Small infestations of Hyptis can be controlled by manual removal of plants before seeding. However, chemical control gives better results for controlling larger infestations. Applications of broad-spectrum herbicides (i.e., glyphosate) are recommended for the chemical control of the related species H. suaveolens (Dudhe et al., 2014).
ReferencesTop of page
Aluri, R. J. S., Reddi, C. S., 1996. The explosive floral-mechanism and pollination in the genus Hyptis (Lamiaceae). Proceedings of the Indian National Science Academy. Part B, Biological Sciences, 62(2), 117-124.
Dudhe SS, Khirade PD, Dudhe NS, 2014. International Journal of Life Sciences, Special Issue A2. 88-90.
Govaerts, R, 2016. World Checklist of Lamiaceae. Richmond, UK: Royal Botanic Gardens, Kew.http://apps.kew.org/wcsp/
Harley, R, França, F, Santos, EP, Santos, JS, Pastore, JF, 2016. Lamiaceae. In: Lista de Espécies da Flora do Brasil, Rio de Janeiro, Brazil: Jardim Botânico do Rio de Janeiro.http://floradobrasil.jbrj.gov.br/jabot/floradobrasil/FB8184
Harley, RM, 1983. Hyptis alata, Amphitropically Disjunct in the Americas. Notes on New World Labiatae V. In: Kew Bulletin,47-52.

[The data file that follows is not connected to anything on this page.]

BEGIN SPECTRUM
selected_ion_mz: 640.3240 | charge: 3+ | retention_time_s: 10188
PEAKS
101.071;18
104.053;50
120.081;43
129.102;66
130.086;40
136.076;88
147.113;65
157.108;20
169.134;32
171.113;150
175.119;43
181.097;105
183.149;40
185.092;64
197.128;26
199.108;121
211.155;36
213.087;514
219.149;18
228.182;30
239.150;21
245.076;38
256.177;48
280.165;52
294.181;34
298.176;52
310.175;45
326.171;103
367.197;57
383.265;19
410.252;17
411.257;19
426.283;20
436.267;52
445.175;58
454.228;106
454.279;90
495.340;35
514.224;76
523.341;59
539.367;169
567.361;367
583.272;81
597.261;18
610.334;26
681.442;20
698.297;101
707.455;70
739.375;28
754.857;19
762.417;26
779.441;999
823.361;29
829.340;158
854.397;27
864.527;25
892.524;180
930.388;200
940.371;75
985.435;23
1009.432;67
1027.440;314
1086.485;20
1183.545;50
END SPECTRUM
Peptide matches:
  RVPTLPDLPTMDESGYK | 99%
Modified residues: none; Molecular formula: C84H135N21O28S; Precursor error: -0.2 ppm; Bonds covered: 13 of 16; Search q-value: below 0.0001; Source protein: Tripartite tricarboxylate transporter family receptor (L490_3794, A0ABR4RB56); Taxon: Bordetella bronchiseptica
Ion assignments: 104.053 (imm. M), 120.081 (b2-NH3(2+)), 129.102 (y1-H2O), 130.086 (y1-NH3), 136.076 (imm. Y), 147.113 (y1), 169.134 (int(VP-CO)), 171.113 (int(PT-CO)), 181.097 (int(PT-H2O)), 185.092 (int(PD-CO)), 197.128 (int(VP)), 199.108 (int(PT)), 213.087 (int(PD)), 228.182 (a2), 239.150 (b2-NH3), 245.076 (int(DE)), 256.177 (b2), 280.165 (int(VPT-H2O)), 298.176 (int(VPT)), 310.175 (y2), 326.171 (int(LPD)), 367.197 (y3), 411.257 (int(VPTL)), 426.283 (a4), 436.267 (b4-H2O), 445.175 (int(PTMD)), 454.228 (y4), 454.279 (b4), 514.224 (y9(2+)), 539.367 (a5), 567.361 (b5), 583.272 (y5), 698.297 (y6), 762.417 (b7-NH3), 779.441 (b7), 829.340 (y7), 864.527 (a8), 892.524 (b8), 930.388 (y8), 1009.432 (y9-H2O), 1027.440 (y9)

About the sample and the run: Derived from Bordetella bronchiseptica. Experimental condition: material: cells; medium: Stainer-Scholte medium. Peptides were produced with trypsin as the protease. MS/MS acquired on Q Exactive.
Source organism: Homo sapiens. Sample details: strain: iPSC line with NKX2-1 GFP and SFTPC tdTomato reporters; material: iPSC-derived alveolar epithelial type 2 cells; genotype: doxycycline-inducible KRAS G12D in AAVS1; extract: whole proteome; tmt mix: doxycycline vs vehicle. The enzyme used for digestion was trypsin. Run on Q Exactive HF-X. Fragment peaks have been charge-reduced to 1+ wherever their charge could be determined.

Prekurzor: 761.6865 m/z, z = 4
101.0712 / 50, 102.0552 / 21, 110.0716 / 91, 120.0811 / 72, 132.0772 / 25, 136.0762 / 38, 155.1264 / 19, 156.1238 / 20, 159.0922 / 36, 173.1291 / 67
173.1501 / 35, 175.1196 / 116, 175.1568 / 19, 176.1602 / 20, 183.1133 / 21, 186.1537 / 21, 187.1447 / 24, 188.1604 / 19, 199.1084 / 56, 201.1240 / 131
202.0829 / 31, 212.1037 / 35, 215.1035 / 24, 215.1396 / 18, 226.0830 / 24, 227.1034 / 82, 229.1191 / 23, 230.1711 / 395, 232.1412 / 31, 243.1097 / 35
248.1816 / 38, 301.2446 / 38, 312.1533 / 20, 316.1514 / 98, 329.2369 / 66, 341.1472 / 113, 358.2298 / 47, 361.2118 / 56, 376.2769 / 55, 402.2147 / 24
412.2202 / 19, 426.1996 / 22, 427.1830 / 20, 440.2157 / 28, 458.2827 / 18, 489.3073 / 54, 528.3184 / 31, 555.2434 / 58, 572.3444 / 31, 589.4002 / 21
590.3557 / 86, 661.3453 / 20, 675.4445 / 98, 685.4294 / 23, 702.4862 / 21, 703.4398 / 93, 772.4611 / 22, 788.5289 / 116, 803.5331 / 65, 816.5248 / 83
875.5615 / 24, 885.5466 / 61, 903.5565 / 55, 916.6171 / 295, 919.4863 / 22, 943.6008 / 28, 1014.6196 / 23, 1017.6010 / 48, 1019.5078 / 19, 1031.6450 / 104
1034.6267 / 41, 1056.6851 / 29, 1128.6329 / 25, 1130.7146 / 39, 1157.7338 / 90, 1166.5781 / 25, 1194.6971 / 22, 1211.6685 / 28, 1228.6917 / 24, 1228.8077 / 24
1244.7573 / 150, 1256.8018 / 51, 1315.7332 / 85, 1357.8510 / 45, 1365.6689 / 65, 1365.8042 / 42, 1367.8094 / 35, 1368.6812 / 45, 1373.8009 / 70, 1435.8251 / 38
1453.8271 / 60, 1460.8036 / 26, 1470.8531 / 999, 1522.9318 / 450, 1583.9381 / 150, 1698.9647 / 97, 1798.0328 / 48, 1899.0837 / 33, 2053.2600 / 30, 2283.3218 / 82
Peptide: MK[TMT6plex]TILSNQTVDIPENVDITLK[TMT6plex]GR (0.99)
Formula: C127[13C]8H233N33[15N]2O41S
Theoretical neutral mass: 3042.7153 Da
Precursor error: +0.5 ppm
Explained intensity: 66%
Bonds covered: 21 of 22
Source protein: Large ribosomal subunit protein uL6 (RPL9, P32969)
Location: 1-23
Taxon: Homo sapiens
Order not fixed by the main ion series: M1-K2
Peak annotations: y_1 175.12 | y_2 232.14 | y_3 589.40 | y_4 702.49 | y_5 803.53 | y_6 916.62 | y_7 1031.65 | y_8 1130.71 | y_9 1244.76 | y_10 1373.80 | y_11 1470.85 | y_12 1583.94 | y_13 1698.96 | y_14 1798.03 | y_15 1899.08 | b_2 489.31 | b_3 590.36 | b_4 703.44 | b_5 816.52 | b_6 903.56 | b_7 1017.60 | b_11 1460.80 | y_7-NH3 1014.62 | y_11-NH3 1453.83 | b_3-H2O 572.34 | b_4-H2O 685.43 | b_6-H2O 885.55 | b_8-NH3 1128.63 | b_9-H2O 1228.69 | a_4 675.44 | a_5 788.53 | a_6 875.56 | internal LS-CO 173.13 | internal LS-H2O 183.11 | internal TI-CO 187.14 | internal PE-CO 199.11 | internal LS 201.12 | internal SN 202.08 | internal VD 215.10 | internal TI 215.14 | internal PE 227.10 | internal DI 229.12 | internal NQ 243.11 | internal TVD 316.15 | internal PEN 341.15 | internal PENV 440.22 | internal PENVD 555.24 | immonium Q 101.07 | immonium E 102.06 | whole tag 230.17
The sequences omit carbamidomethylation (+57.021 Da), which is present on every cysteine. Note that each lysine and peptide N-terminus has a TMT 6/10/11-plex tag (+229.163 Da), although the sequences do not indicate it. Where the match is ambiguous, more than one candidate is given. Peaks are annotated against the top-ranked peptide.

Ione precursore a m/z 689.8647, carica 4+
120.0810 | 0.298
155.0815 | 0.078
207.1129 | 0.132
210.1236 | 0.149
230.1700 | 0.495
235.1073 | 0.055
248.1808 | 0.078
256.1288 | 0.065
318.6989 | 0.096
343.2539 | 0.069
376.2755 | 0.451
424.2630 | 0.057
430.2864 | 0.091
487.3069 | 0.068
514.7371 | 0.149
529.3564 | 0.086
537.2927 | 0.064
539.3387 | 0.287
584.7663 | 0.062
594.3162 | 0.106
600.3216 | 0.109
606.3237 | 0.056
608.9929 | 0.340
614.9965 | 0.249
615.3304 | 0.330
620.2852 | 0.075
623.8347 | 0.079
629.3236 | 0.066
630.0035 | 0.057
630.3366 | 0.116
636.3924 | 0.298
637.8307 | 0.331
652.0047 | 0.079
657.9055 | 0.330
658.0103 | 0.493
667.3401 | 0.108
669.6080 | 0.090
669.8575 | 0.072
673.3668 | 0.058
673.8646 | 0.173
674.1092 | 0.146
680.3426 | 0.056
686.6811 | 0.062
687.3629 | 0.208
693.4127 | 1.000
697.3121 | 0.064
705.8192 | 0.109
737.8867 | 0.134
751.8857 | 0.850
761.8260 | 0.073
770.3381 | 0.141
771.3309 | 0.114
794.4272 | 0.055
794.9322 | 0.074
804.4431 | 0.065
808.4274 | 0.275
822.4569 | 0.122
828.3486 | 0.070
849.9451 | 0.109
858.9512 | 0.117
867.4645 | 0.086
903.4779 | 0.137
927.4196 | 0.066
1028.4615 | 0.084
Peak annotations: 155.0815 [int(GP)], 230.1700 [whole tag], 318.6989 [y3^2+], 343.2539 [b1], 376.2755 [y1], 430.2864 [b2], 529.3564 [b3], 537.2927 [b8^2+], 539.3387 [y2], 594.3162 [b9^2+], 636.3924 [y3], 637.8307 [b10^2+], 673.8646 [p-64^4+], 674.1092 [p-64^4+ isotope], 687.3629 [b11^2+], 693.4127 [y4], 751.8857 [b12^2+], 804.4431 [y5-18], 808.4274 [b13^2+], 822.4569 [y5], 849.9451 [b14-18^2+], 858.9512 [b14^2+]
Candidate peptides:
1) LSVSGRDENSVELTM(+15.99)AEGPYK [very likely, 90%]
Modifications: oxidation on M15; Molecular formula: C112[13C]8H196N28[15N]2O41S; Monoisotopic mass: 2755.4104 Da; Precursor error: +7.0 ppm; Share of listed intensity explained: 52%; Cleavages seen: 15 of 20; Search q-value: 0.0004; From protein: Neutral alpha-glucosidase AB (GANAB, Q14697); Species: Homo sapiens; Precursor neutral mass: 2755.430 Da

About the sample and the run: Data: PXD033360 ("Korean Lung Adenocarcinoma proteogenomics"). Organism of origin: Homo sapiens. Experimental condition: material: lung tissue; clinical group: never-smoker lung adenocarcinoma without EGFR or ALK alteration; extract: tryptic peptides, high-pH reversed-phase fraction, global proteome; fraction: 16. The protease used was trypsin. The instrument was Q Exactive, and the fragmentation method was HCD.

Oviedo Prieto, R., Herrera Oliver, P., Caluff, M. G., et al., 2012. National list of invasive and potentially invasive plants in the Republic of Cuba - 2011. (Lista nacional de especies de plantas invasoras y potencialmente invasoras en la República de Cuba - 2011). Bissea: Boletín sobre Conservación de Plantas del Jardín Botánico Nacional de Cuba, 6(Special Issue No. 1), 22-96.
Parsons WT, Cuthbertson EG, 2001. Noxious weeds of Australia, Australia: CSIRO publishing.
Stanley TD, Ross EM, 1986. Hyptis Jacq. In: Flora of south-east Queensland Volume 2, Queensland, Australia: Queensland Department of Primary Industries.
Stevens, P. F., 2016. Angiosperm Phylogeny Website. Version 13. In: Angiosperm Phylogeny Website. Version 13 . St. Louis, Missouri, USA: Missouri Botanical Garden.http://www.mobot.org/MOBOT/research/APweb/
USDA-ARS, 2016. Germplasm Resources Information Network (GRIN). Online Database. In: Germplasm Resources Information Network (GRIN). Online Database Beltsville, Maryland, USA: National Germplasm Resources Laboratory.https://npgsweb.ars-grin.gov/gringlobal/taxon/taxonomysimple.aspx
CABI, 2020. CABI Distribution Database: Status as determined by CABI editor. Wallingford, UK: CABI
Govaerts R, 2016. World Checklist of Lamiaceae., Richmond, UK: Royal Botanic Gardens, Kew. http://apps.kew.org/wcsp/
Harley R, França F, Santos EP, Santos JS, Pastore JF, 2016. Lamiaceae. Rio de Janeiro, Brazil: Jardim Botânico do Rio de Janeiro. http://floradobrasil.jbrj.gov.br/jabot/floradobrasil/FB8184
Harley RM, 1983. Hyptis alata, Amphitropically Disjunct in the Americas. Notes on New World Labiatae V. In: Kew Bulletin. 47-52.
ContributorsTop of page
18/08/16 Original text by:
Dr. Julissa Rojas-Sandoval, Department of Botany-Smithsonian NMNH
Distribution MapsTop of page